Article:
3. If your doctor tells you to take more than 1 tablet/film, you will be told to:
  4. Take all tablet/films at the same time together under your tongue, or
  5. Take 1 tablet/films, put it under your tongue. After it melts, put the next tablet/film under your tongue right away
  6. Hold the tablet/film under your tongue until it melts completely. The medicine will not work if swallowed and you may get withdrawal symptoms.
  7. Do not change the way you are told to take your medicine or you may get too little or too much medicine.
  8. Do not inject (“shoot-up”) or snort buprenorphine. Shooting-up is dangerous and you may get bad withdrawal symptoms.
  9. Buprenorphine can cause withdrawal symptoms if you take them too soon after using opiate drugs like morphine, oxycodone, hydrocodone or methadone.
  10. If you miss a dose of buprenorphine, take it as soon as possible. If it is almost time for your next dose, skip the missed dose and go back to your regular dosing schedule. Do not take 2 doses at once unless your doctor tells you to.
  11. Before discontinuing buprenorphine, ask your doctor how to avoid withdrawal symptoms.
  12. If you take too much buprenorphine or overdose, call your local emergency room or poison control center ASAP.
  13. If you discontinue taking buprenorphine, flush the unused tablets or strips down the toilet.


What Should I Avoid While Taking Buprenorphine?

  1. Do not drive, operate heavy machinery, or perform other dangerous activities until you know how this medicine affects you.
  2. Do not drink alcohol or take benzodiazepine tranquilizers or barbiturate sedatives (including butalbital (Fioricet or Fiorinal) at high doses) while using buprenorphine. Overdose and even death may occur when you use these medications with buprenorphine.
  3. Do not take other medicines without talking to your doctor. Other medicines include prescription and non-prescription medicines, vitamins, and herbal supplements. Be especially careful about medicines that may make you sleepy.

Potential Drug Interactions

There may also be a potential for buprenorphine interactions with other drugs and compounds that induce or inhibit the cytochrome P-450 3A4 system, the enzyme system in the liver that metabolizes buprenorphine. There are many agents in this category and they include erythromycin, grapefruit juice and starfruit (inhibitors of metabolism), as well as carbamazepine, phenobarbital, phenytoin, and rifampin (inducers that enhance metabolism). In a study of the effects of the selective serotonin reuptake inhibitors (SSRIs), fluoxetine (Prozac) and fluvoxamine (Luvox), were both shown to inhibit buprenorphine metabolism, suggesting they may increase blood levels of buprenorphine if started by someone already taking buprenorphine.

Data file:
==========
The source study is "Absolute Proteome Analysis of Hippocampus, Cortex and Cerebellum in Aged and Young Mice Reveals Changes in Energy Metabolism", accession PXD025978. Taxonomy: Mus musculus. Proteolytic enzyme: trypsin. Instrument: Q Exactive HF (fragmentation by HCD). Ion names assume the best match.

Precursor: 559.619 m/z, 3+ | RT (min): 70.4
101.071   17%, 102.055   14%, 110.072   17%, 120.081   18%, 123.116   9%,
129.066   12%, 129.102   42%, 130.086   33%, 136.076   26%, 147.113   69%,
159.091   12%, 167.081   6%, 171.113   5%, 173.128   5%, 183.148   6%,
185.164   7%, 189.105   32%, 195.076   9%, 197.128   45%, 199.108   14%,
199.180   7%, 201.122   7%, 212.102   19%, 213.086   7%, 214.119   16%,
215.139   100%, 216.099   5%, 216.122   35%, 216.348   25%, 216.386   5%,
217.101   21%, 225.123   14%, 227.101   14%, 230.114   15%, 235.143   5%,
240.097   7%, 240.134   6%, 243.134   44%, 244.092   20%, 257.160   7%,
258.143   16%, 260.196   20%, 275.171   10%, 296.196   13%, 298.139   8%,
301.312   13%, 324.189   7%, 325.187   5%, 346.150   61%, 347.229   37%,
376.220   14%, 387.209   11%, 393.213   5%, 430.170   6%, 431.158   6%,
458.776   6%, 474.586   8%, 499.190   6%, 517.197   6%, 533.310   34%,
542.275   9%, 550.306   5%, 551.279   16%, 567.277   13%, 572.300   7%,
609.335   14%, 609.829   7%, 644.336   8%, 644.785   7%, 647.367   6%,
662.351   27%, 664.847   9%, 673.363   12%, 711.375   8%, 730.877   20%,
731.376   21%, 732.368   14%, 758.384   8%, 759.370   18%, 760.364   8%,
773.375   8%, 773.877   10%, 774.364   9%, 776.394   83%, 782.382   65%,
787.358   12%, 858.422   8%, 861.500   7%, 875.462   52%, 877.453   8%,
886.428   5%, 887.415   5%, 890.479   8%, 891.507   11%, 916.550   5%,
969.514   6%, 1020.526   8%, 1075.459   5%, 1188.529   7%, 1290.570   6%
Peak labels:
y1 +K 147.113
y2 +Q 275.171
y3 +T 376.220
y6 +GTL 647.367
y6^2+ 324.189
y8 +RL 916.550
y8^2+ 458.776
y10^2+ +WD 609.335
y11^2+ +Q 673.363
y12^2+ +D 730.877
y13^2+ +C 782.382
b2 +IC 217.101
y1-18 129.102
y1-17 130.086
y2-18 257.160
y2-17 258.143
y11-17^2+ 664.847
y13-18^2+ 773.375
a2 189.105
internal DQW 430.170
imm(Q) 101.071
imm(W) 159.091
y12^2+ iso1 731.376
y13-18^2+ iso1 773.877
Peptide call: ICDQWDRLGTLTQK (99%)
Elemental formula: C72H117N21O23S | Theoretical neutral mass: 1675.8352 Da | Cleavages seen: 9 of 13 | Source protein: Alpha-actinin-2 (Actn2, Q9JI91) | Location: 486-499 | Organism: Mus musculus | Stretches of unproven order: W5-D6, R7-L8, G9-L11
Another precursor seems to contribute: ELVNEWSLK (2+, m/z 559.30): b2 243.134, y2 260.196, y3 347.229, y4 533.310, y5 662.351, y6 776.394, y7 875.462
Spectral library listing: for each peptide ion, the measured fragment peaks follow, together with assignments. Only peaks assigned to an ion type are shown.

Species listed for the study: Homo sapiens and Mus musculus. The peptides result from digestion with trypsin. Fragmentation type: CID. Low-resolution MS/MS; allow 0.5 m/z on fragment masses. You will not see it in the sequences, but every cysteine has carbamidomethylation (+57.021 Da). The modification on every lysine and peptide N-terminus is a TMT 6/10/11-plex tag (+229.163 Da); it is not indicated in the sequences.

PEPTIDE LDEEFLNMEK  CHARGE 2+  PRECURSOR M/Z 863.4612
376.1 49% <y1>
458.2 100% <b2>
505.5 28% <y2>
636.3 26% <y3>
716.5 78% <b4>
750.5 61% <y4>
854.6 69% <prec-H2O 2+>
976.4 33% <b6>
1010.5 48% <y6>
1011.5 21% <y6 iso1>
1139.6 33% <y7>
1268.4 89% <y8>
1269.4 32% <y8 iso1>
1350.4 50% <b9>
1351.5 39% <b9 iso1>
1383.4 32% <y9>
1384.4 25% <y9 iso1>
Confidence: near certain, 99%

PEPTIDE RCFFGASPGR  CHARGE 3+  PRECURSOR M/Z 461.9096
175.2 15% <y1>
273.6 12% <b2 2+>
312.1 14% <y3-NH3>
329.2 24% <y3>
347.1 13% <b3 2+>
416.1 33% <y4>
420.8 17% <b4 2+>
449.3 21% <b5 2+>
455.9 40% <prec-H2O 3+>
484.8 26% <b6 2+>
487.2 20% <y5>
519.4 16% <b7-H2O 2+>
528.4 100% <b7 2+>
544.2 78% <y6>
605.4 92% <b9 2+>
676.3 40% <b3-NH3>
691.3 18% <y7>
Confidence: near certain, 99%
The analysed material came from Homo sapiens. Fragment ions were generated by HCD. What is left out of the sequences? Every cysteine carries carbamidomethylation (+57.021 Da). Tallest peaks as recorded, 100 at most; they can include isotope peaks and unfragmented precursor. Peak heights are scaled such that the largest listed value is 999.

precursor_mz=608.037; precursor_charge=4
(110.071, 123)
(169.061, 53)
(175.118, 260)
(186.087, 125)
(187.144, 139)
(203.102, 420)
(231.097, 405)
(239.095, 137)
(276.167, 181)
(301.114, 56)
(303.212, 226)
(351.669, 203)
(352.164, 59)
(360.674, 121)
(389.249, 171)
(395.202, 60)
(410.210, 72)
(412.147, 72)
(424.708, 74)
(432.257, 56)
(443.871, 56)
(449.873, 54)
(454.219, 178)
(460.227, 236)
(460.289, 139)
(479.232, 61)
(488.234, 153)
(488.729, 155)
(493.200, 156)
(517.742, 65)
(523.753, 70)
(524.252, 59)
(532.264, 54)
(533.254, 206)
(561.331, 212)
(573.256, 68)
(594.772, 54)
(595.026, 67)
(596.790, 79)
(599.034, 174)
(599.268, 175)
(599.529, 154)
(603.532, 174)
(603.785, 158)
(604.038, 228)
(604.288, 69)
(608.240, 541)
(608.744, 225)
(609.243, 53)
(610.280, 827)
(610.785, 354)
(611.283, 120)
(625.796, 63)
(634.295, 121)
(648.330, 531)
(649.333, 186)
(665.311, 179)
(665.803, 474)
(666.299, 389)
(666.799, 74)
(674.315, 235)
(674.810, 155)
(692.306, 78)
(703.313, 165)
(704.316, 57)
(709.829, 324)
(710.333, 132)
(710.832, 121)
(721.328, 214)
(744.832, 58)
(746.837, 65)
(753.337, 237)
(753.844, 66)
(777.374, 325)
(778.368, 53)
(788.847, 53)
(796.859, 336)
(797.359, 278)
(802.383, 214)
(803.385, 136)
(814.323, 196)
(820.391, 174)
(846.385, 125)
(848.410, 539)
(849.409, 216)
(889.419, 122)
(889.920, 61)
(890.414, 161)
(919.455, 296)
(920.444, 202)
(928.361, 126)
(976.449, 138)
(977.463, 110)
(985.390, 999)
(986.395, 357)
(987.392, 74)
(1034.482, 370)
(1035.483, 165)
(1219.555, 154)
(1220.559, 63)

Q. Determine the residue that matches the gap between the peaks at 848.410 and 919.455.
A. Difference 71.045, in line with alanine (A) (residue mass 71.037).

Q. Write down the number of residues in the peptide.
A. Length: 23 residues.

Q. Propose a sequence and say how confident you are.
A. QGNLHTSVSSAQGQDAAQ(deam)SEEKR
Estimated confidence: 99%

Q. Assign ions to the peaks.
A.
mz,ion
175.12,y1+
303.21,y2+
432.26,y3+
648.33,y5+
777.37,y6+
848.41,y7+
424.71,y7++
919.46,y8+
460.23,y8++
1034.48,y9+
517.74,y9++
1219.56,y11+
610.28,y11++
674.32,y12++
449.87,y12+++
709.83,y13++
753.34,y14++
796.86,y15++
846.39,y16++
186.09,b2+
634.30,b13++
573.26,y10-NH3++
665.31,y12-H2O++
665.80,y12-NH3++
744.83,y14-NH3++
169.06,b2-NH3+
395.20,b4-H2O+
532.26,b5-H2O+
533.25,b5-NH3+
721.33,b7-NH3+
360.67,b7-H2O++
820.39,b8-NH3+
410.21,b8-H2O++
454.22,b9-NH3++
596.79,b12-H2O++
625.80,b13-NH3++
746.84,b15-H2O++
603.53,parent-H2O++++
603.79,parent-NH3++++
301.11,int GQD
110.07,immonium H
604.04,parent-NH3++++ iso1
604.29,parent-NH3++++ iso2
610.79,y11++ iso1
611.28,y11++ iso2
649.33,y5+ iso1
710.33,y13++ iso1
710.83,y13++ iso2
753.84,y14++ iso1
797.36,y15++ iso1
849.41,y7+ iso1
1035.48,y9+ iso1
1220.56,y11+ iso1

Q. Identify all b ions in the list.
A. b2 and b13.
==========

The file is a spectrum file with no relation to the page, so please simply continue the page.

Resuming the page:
What are the Possible Side Effects of Buprenorphine?

Some of the common side effects of buprenorphine are headache, drowsiness, problems sleeping, nausea, sweating, stomach pain, and constipation.These are not all the possible side effects of buprenorphine, just some of the most common.


Call your doctor or get medical help right away if:

  1. You feel faint, dizzy, confused, or have any other unusual symptoms.
  2. Your breathing gets much slower than is normal for you. These can be signs of an overdose or serious problem.
  3. Buprenorphine can cause your blood pressure to drop, causing dizziness if you get up too fast from sitting or lying down.
  4. Buprenorphine can cause allergic reactions that can make it hard for you to breathe. Other symptoms of a bad allergic reaction include hives, swelling of your face, asthma (wheezing) or shock (loss of blood pressure and consciousness).

Call a doctor or get emergency help right away if you get any of these symptoms.


Buprenorphine may cause liver problems. Call your doctor right away if:

  1. Your skin or the white part of your eyes turns yellow (jaundice).
  2. Your urine turns dark.
  3. Your bowel movements (stools) turn light in color.
  4. You don’t feel like eating much food for several days or longer.
  5. You feel sick to your stomach (nausea).
  6. You have lower stomach pain.


Your doctor will do blood tests while you are taking buprenorphine to make sure your liver is okay.


Other considerations:

  1. You may get withdrawal symptoms when you start treatment with buprenorphine. To avoid this, be sure other opiates are out of your system before starting buprenorphine.
  2. Like with all opiates, you can develop dependence from taking buprenorphine, so you may get withdrawal symptoms when you stop taking buprenorphine. There is also a chance that you may abuse or get addicted to buprenorphine. The risk of addiction to buprenorphine is very low and dependent on many factors related to an individual. If you have any concerns about developing addiction to buprenorphine, please discuss them with your physician.

Genetic Testing

At Accurate Clinic we highly recommend genetic testing for our opioid patients. Through testing our patient’s DNA with a simple oral swab of saliva from the cheek, an individual’s ability to metabolize opioids and other medications by the liver can be evaluated. This information provides important insights as to how a patient may respond to various medications, including buprenorphine, and where side effects or drug interactions may be predicted, allowing for substantial safety benefits in prescribing.